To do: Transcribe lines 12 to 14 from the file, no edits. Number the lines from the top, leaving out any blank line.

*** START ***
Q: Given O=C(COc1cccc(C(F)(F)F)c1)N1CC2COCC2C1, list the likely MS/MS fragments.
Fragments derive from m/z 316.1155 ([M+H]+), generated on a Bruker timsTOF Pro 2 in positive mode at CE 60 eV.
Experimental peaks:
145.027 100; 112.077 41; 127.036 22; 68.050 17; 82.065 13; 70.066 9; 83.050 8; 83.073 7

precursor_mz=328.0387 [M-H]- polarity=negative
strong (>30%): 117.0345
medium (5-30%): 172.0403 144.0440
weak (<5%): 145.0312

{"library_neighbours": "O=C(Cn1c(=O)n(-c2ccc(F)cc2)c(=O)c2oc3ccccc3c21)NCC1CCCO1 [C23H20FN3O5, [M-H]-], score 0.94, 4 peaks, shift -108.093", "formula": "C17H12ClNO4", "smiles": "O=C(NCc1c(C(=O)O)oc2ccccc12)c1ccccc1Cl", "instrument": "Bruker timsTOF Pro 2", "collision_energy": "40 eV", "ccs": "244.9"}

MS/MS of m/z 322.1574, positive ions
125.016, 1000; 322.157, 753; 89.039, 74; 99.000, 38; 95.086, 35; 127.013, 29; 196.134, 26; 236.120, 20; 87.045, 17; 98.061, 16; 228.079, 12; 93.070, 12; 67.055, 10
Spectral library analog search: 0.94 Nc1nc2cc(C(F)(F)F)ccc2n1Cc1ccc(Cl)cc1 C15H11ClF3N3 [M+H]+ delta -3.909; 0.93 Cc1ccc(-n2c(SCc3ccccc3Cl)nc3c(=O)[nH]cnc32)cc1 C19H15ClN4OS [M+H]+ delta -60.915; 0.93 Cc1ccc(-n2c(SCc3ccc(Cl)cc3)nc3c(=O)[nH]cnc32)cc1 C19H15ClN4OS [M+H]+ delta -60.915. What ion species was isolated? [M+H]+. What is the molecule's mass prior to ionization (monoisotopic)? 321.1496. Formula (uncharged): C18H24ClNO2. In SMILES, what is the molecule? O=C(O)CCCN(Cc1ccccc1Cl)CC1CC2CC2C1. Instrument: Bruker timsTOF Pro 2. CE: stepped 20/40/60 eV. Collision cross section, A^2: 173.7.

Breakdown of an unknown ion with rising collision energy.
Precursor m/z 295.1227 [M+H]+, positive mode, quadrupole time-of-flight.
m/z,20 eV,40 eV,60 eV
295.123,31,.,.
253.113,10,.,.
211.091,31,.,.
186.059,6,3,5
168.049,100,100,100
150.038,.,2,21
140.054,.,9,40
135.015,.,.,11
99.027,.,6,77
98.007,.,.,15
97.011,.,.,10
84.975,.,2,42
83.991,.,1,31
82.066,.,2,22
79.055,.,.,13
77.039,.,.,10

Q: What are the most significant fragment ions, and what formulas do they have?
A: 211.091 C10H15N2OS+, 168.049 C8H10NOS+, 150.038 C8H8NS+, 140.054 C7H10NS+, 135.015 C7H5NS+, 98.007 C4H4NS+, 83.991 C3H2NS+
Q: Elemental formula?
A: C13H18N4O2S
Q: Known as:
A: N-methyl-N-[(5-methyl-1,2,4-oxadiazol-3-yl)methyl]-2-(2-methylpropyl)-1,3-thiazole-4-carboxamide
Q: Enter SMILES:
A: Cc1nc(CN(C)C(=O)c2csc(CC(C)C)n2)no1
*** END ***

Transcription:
Spectral library analog search: 0.94 Nc1nc2cc(C(F)(F)F)ccc2n1Cc1ccc(Cl)cc1 C15H11ClF3N3 [M+H]+ delta -3.909; 0.93 Cc1ccc(-n2c(SCc3ccccc3Cl)nc3c(=O)[nH]cnc32)cc1 C19H15ClN4OS [M+H]+ delta -60.915; 0.93 Cc1ccc(-n2c(SCc3ccc(Cl)cc3)nc3c(=O)[nH]cnc32)cc1 C19H15ClN4OS [M+H]+ delta -60.915. What ion species was isolated? [M+H]+. What is the molecule's mass prior to ionization (monoisotopic)? 321.1496. Formula (uncharged): C18H24ClNO2. In SMILES, what is the molecule? O=C(O)CCCN(Cc1ccccc1Cl)CC1CC2CC2C1. Instrument: Bruker timsTOF Pro 2. CE: stepped 20/40/60 eV. Collision cross section, A^2: 173.7.

Breakdown of an unknown ion with rising collision energy.
Precursor m/z 295.1227 [M+H]+, positive mode, quadrupole time-of-flight.